South Africa

Daily Maverick 168

It’s by-election Super Wednesday in South Africa

On 11 November the largest number of by-elections in SA ever takes place on a single day: 107 seats are up for grabs in 95 wards. With research by Wayne Sussman.

First published in Daily Maverick 168

While many South Africans have been gripped by US elections fever, electoral action on home soil is back with a bang. After seven months, by-elections are returning to South Africa. On Wednesday 11 November the Electoral Commission (IEC) will clear its backlog of by-elections that could not be held during more restrictive levels of Covid-19, providing an unprecedented snapshot into the political mood between national elections.

Holding all outstanding by-elections on a single day would benefit not just the IEC but also political parties, said IEC CEO Sy Mamabolo, as it would enable them to “focus their attention and energies on one day”.

On Super Wednesday, every province will host at least four by-elections, with control of 12 municipalities up for grabs. After a year in which attention has focused overwhelmingly on the ANC and its handling of the pandemic, there are a number of polls that may well serve as barometers of how well the ruling party is felt to have managed the Covid-19 crisis. This could be an opportunity, too, for newer parties to make their presence felt.

“We are confident of taking wards off the old parties,” the GOOD party’s Brett Herron told DM168. GOOD is contesting six by-elections on 11 November, of which the bulk are in the Garden Route town of George. In 2019, GOOD lost a George by-election by just five votes, and in these by-elections has the chance to give the DA a proper scare.

“We believe we will make significant inroads in the Western Cape,” says Herron.

“We are overrun with requests from communities to establish GOOD branches at ward level, with several branches launching every day across the province and the rest of the country.”

The DA has traditionally had good reason to feel bullish in the face of local elections, in which it normally performs better than in national elections. There is bound to be anxiety, however, with new leader John Steenhuisen taking power less than a fortnight before Super Wednesday. After losing more than 200,000 votes to the Freedom Front Plus (FF+) in the 2019 elections, the party will be looking to fend off further encroachment in municipalities such as JB Marks (Potchefstroom South) in North West.

FF+ head of elections Wouter Wessels told DM168 that the party’s polling suggested that victories in Ward 5 in JB Marks and Ward 18 in Emalahleni (Witbank) were within reach. Wessels said the FF+ was not relying on poaching votes from the DA.

“Some of the new FF+ supporters voted DA in the past, but there are also a lot of new voters who did not vote in the past or are only now eligible to vote. We see increasing support in the youth electorate.”

The DA is also facing the prospect of losing wards in Gauteng to the ANC, which underperformed in the 2016 local government elections. Super Wednesday offers the ruling party the chance to regain ground lost in those polls – but much depends on how the public assesses what has happened over the course of the annus horribilis 2020, and whether the sheen on President Cyril Ramaphosa’s New Dawn has faded.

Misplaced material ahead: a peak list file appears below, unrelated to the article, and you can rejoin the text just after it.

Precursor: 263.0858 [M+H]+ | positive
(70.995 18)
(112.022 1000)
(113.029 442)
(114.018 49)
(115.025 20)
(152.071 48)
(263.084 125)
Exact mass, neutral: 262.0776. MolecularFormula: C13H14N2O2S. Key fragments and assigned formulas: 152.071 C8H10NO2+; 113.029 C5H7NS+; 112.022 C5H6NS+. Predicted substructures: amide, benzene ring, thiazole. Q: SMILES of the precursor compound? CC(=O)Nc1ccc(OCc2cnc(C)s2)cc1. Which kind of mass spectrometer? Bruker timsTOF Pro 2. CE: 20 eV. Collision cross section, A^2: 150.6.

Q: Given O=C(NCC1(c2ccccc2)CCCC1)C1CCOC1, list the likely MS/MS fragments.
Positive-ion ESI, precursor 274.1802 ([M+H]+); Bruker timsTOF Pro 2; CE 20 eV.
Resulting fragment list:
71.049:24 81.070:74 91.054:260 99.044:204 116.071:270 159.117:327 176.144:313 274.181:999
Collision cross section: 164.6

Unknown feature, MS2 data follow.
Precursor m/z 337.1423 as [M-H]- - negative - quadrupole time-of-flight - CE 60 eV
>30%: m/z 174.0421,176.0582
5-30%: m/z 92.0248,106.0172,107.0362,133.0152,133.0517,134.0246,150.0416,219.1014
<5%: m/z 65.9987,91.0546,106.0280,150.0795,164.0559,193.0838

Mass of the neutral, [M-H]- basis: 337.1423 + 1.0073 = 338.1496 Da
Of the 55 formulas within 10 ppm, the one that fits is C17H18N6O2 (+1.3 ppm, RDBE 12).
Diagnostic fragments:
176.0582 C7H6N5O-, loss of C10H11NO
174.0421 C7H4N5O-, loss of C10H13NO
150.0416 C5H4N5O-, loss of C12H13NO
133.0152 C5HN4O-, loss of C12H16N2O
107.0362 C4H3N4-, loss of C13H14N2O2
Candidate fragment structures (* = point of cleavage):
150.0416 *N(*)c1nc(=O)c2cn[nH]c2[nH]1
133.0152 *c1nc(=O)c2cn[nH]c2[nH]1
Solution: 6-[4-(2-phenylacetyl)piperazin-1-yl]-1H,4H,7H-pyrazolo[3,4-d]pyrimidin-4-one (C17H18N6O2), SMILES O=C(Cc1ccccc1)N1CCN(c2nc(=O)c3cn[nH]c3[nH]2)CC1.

The ANC will be most vulnerable in the municipalities of Knysna in the Western Cape – which the DA could re-take with a coalition partner – and Renosterberg (Petrusville) in the Northern Cape, where it is also vulnerable to the DA. The country’s most sparsely populated province will have the most election activity on 11 November, with 8% of all Northern Cape seats up for grabs.

Two of the Northern Cape elections are particularly consequential: in Renosterberg and Phokwane (Hartswater), where both municipalities have been dissolved. These are traditional ANC strongholds, but this time around the ruling party may be punished for factional rifts and the municipalities’ inability to deliver basic services. In Renosterberg, the ANC has on its side the fact that this is the home turf of popular Northern Cape premier Zamani Saul.

In KwaZulu-Natal, the Inkatha Freedom Party (IFP) faces a stressful day of defending marginal seats – with new leader Velenkosini Hlabisa’s electoral appeal put to the test. The IFP has only one safe seat, in rural Ward 15 just outside the town of Nqutu. The party’s ambitions are modest; national campaigns committee spokesperson Narend Singh told DM168: “We aim to retain the four wards we are contesting.”

All the parties have faced the problem of being able to do limited campaigning due to Covid-19 in the run-up to Super Wednesday. As the day has drawn closer, door-to-door canvassing has hurriedly recommenced.

In the last weekend of October, the ANC dispatched heavyweights Gwede Mantashe, Ace Magashule and Jessie Duarte to lead Cabinet ministers and assorted National Executive Committee members in “blitzes” countrywide.

For its part, the IEC says that the by-elections will be held “under strict new Covid-19 protocols”. These include ensuring voters are kept at safe distances from each other, supplying hand sanitiser upon entry and exit of polling stations and the mandatory wearing of masks.

Voters are even encouraged to bring their own pens – though for those who forget, pens will be available, and sanitised after each use. DM168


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